Morita was influenced by the Western instruments and he eventually came up with the idea of combining the mechanics of conventional string instruments with typewriter-style buttons to change the notes. The Taishogoto consists of a long acoustic sound box with metal strings on top and numbered typewriter-like keys spread across its length.
The players strums the strings with a pick on one hand while pressing the keys with the other hand to “fret” the notes. The simple mechanics and the ability to produce notes from the Western 12-note scale make it very accessible and easy-to-play for anyone.
The Taishogoto is played in a variety of modern genres, from children’s music to large groups of musicians playing pop music. It’s also a precursor to the Indian instrument Bulbul Tarang & the German Akkordolia.
Biwa is another popular Japanese String instrument with a long history & cultural significance. It’s derived from the Chinese Pipa and bears strong resemblance to it – pear shaped body, short neck and four strings. However, it differs greatly in terms of the sound and how its played.
Biwa typically consists of 4 or 5 strings and 4 to 6 frets, much less than the Pipa. The tuning varies greatly with the type of Biwa, and the instrument is played with a large plectrum called Baichi. Plectrum size and materials also contribute to the sound texture.
What’s interesting is that the entire body of the instrument (including the neck) is carved from one piece of wood. Also, the frets are much higher than some other common lutes and the pegbox is bent backwards giving it a distinct appearance. There exist more than seven types of Biwa which differ in the size, tunings and the music they are used in. The most famous ones are the Gagaku Biwa, Satsuma Biwa and the modern Chikuzen Biwa.
The Biwa has traditionally been used in Japanese court music (Gagaku) or as an accompaniment in storytelling and folklore recitals such as The Tale of the Heike. However, despite the royal patronage and vast popularity, Biwa music has been on a decline since the Pacific War. As a result, a traditionally constructed Biwa is hard to find these days, so if you do see one, make sure to cherish it!
Here’s another interesting fact – Lake Biwa (Biwako) bears its name to the resemblance of its shape with this traditional Japanese instrument. Also, the Japanese Buddhist Goddess Benzaiten (Benten) is often depicted holding a Biwa.
The Tonkori a Japanese musical instrument developed in Sakhalin and played by the Ainu people of Hokkaido and other Norther regions. The instrument is fretless and is made from a single piece of Jezo spruce wood.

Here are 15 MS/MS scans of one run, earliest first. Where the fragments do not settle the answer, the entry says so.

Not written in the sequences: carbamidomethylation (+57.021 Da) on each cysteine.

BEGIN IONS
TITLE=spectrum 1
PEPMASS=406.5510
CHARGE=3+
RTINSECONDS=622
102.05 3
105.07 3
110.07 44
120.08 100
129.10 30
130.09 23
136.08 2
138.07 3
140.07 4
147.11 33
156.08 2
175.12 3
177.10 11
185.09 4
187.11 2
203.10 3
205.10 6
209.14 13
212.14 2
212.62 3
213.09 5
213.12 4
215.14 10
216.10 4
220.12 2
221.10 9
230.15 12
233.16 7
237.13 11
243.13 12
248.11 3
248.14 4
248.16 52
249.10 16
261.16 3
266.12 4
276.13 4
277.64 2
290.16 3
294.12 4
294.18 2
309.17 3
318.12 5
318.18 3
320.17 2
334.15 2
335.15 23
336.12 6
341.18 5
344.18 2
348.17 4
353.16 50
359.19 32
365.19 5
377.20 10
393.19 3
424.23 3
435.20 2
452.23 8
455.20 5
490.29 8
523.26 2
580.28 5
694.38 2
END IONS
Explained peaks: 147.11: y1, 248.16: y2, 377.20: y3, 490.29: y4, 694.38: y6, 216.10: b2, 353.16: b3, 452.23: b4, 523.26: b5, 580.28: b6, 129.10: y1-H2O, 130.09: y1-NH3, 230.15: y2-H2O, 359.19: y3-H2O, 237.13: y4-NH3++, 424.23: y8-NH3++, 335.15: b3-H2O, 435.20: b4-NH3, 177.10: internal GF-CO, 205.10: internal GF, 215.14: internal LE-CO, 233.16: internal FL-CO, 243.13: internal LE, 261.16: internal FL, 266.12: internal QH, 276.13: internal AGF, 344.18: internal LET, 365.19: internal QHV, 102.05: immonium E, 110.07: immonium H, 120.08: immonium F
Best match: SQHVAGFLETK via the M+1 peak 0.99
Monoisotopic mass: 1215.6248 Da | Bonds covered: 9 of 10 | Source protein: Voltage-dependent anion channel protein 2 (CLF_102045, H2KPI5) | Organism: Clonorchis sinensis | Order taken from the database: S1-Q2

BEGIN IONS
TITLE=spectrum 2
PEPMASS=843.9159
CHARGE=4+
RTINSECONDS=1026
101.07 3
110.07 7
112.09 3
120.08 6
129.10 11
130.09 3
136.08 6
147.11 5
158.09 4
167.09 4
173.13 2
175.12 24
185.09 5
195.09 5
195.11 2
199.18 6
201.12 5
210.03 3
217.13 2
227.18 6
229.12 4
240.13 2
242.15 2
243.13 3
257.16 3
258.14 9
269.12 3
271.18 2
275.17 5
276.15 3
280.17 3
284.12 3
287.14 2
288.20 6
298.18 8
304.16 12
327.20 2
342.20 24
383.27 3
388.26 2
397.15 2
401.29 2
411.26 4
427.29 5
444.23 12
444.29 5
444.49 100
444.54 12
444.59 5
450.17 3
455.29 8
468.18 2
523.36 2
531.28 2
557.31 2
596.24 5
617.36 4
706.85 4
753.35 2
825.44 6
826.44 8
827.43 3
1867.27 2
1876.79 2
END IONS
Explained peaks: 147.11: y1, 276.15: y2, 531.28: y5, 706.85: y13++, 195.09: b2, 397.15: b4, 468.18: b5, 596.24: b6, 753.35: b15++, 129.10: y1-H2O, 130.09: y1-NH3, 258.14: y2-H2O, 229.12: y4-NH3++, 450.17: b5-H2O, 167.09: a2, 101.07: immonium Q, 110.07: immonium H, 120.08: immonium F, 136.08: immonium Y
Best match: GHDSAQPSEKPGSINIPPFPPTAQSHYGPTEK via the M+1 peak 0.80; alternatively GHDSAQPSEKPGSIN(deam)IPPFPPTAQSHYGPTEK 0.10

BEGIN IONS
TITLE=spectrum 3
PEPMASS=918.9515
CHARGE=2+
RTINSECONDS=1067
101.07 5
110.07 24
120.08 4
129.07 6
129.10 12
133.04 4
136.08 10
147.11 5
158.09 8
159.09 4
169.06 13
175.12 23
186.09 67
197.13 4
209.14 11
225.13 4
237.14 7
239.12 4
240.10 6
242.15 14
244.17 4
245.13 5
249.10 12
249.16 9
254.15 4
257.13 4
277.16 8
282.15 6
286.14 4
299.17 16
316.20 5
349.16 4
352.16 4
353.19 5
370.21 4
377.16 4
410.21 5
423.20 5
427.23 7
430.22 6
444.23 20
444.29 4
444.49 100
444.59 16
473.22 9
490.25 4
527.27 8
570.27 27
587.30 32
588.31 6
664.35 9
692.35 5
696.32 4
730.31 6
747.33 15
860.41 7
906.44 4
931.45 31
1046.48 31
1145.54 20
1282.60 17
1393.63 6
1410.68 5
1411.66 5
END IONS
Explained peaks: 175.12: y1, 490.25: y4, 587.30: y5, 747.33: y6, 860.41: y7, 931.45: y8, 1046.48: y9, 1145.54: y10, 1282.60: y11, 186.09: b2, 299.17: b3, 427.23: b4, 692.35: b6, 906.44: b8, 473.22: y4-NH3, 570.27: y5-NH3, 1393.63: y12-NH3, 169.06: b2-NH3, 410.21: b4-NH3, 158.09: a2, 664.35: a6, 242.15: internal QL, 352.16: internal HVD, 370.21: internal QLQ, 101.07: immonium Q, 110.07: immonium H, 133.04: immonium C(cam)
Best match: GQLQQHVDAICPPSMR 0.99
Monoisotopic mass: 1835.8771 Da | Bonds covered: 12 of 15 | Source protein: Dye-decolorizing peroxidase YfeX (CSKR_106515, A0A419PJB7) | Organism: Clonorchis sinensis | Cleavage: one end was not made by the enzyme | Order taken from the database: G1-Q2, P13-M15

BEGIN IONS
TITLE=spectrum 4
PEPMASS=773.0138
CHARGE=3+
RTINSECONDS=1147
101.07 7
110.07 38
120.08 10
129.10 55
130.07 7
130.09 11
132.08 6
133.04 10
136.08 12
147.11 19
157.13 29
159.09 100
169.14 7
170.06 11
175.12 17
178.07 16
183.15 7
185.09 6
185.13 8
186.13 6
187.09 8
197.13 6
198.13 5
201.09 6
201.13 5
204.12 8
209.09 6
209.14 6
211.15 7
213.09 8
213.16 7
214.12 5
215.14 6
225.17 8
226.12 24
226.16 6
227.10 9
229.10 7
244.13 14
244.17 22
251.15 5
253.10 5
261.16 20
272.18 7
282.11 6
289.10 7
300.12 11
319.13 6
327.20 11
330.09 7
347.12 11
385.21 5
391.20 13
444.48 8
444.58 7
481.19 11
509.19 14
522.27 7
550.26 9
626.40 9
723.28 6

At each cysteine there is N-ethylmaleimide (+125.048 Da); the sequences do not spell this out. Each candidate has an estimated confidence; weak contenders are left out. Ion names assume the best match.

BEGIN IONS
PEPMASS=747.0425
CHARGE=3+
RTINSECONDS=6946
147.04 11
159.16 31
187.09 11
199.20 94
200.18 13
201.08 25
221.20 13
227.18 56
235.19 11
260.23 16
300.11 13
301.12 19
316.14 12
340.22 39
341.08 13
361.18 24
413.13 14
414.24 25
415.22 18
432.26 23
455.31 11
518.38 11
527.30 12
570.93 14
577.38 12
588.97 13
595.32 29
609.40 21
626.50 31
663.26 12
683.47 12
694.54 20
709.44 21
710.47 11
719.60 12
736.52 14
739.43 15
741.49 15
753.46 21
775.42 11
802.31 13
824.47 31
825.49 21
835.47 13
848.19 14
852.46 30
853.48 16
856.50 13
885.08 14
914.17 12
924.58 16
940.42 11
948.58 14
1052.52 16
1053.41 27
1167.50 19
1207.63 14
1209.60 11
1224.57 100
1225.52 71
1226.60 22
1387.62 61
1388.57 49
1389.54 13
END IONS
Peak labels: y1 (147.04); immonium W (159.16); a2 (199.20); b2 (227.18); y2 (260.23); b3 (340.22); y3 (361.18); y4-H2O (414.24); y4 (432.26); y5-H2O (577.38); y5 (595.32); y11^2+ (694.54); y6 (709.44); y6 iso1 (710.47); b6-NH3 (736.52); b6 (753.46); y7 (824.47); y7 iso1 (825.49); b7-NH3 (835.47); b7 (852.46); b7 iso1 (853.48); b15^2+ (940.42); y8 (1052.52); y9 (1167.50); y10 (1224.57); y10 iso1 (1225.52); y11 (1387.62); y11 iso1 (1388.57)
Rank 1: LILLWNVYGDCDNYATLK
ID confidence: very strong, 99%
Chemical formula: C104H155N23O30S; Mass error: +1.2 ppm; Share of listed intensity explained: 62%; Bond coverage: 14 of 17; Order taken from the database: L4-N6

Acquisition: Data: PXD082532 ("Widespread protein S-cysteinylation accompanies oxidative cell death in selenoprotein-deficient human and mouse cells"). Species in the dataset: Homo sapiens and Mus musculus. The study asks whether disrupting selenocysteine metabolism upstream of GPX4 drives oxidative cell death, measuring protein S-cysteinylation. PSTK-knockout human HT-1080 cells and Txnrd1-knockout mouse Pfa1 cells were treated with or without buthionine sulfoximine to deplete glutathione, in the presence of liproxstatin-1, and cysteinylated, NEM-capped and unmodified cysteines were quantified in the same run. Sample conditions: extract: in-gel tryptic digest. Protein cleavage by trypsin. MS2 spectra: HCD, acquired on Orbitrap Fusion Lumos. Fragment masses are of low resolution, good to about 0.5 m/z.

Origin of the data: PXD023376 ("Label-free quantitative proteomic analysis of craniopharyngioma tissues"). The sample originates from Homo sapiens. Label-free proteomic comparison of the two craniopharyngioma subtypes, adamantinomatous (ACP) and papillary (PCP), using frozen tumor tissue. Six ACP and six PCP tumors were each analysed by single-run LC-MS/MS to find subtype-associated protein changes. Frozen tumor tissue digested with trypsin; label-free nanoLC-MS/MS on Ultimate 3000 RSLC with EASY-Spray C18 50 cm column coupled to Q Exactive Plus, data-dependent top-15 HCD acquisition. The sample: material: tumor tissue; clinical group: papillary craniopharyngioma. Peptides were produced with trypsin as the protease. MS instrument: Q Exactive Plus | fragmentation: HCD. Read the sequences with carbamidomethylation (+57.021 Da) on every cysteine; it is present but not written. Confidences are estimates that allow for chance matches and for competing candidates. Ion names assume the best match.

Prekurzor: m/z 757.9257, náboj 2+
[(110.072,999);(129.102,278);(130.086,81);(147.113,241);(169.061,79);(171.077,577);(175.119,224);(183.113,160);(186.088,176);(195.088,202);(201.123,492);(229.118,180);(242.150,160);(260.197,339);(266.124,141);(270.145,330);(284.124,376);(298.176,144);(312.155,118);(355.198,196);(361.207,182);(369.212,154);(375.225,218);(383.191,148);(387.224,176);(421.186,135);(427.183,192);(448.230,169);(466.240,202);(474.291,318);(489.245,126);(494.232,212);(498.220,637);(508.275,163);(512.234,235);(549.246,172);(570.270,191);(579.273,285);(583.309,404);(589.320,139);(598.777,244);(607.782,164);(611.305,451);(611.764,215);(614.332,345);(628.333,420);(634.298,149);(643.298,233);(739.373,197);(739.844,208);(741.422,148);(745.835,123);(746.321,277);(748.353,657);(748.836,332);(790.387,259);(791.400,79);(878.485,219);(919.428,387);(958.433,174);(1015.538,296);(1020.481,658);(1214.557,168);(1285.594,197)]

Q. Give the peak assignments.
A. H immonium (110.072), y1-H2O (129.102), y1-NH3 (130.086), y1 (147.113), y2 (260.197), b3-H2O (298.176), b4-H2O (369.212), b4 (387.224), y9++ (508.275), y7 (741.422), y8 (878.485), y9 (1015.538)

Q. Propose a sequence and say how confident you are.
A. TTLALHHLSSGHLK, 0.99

Unlike many other string instruments, the strings on the Tonkori are not fretted (or pressed) and are played open. The instrument commonly has 5 strings, although some variations can have more or less.
The strings are usually made of gut or vegetable fiber, and are tuned in a reentrant tuning (alternating order of pitch) which gives it very distinctive sound and tonal qualities. This uniqueness also extends to the songs and dances the Tonkori played in.
Tonkori songs traditionally don’t have a beginning or end and are often inspired by natural beauty such as birds and weather. However, the use of the instrument has declined in the recent decades due to the forceful homogenization of the Ainu identity and language with the Japanese society.
Despite these struggles, the Tonkori still sits at the heart of Ainu music and modern musicians like Oki Kano (OKI) are reviving the instrument by combining traditional music with electronica and reggae music.
Among all the Japanese string instruments, the Kokyu is the only one played with a bow. The instrument looks very much like the Shamisen, albeit much smaller.
Like the Shamisen, the Kokyu bears its origins in Okinawa, where it’s called Kucho. The main difference between them is that in Okinawa, the body is round as opposed to the square shape in mainland Japan.
It typically consists of 3 strings and is played upright with a horsetail hair bow. The construction and playing style is reminiscent of the Chinese Huqin instruments.
Kokyu has been prominent in the Sankyoku ensemble, where it’s played as a vocal accompaniment along with the Shamisen and Koto. However, more recently, the Japanese wind instrument Shakuhachi is used in place of the Kokyu.
Several recent developments, notably the addition of a string to expand the range, have proliferated its appeal to a wider audience. As a result, the Kokyu has experienced occasional usage in modern jazz and blues music.
Some of these Japanese string Instruments might be considered archaic by the newer generations, but they are still an indispensable part of Japanese music and are used in festivals and concerts all over the country.
These instruments are one of the most valuable tools that give us an insight into the thousands of years of authentic tradition. The importance of culture is evident from the fact that many of these instruments almost went extinct and have been revived thanks to the efforts of their respective communities.
If you ever visit Japan, don’t forget to witness the beauty of these Japanese string instruments. And as always, thanks for reading!